Recent preclinical studies have shown that interstitial fluid pressure (IFP) within tumors can be heterogeneous Andersen et al. (2019). In that study tumors of two xenograft models, respectively, HL-16 cervical carcinoma and Panc-1 pancreatic carcinoma, were investigated. Significant heterogeneity in IFP was reported and it was proposed that this was associated with division of tissue into compartments separated by thick connective tissue bands for the HL-16 tumors and with dense collagen-rich extracellular matrix for the Panc-1 tumors. The purpose of the current work is to explore these experimental observations by using in silico generated tumor models. We consider a mathematical multiphase model which accounts for tumor cells, fibroblasts and interstitial fluid. The model has been trained to comply with experimental in vitro results reported in Shieh et al. (2011) which has identified autologous chemotaxis, ECM remodeling, and cell-fibroblast interaction as drivers for invasive tumor cell behavior. The in silico model is informed with parameters that characterize the leaky intratumoral vascular network, the peritumoral lymphatics which collect the fluid, and the density of ECM as represented through the hydraulic conductivity of the interstitial space. Heterogeneous distribution of solid stress may result in heterogeneous compression of blood vessels and, thus, heterogeneous vascular density inside the tumor. To mimic this we expose the in silico tumor to an intratumoral vasculature whose net effect of density of blood vesssels and vessel wall conductivity is varied through a 2D Gaussian variogram constrained such that the resulting IFPs lie within the range as reported from the preclinical study. The in silico cervical carcinoma model illustrates that sparse ECM was associated with uniform intratumoral IFP in spite of heterogeneous microvascular network, whereas compartment structures resulted in more heterogeneous IFP. Similarly, the in silico pancreatic model shows that heterogeneity in the microvascular network combined with dense ECM structure prevents IFP to even out and gives rise to heterogeneous IFP. The computer model illustrates how a heterogeneous invasive front might form where groups of tumor cells detach from the primary tumor and form isolated islands, a behavior which is natural to associate with metastatic propensity. However, unlike experimental studies, the current version of the in silico model does not show an association between metastatic propensity and elevated IFP.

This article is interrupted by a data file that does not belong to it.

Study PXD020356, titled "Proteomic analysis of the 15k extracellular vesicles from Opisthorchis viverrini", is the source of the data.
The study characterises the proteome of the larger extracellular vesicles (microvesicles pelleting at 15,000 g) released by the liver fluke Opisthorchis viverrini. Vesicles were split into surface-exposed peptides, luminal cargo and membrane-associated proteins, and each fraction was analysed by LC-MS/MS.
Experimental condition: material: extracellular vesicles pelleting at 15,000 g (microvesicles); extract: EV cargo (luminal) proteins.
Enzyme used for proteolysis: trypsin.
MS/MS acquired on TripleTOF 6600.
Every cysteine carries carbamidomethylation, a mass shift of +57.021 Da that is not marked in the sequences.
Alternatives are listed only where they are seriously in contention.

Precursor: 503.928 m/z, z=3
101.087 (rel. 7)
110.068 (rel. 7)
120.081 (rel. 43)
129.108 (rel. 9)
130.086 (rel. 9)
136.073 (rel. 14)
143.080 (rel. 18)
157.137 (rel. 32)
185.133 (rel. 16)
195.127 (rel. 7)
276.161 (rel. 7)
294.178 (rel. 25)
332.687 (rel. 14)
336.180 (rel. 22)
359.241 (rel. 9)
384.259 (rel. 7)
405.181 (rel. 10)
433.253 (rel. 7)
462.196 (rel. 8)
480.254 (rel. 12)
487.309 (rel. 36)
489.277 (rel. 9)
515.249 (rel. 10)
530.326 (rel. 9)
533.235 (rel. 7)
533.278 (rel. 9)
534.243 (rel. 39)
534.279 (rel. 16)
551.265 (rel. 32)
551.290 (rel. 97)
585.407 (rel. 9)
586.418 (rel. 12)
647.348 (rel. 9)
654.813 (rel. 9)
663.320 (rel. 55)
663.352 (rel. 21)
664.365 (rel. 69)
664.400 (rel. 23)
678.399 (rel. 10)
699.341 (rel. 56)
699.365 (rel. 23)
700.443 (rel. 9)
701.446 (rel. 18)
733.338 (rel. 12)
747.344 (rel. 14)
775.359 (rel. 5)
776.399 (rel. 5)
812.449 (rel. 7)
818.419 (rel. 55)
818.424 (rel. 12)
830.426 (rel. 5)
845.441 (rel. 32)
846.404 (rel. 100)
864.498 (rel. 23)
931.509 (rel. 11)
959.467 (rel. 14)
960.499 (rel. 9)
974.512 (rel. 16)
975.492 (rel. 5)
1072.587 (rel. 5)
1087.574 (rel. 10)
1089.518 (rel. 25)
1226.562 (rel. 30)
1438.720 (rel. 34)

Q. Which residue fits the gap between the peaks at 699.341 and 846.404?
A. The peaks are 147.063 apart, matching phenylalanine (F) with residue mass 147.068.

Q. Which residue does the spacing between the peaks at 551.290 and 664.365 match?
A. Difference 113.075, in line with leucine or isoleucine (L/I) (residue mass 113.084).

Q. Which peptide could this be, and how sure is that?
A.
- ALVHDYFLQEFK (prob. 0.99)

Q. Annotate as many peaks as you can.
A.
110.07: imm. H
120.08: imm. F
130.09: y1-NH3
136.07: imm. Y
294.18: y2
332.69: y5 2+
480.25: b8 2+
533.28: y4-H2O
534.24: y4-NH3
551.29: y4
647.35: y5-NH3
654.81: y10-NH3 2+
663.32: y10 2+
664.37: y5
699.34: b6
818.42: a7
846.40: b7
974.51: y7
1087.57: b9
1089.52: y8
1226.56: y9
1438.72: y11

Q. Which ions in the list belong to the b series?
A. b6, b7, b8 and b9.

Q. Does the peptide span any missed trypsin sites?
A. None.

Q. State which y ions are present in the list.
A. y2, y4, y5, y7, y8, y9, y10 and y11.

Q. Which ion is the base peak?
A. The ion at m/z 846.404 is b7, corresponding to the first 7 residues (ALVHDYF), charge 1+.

Keywords: Cervical carcinoma; Interstitial fluid; Interstitial fluid pressure; Mathematical model; Metastatic propensity; Migration mechanism; Pancreatic carcinoma; Tumor progression.
Copyright © 2021 The Author(s). Published by Elsevier Ltd.. All rights reserved.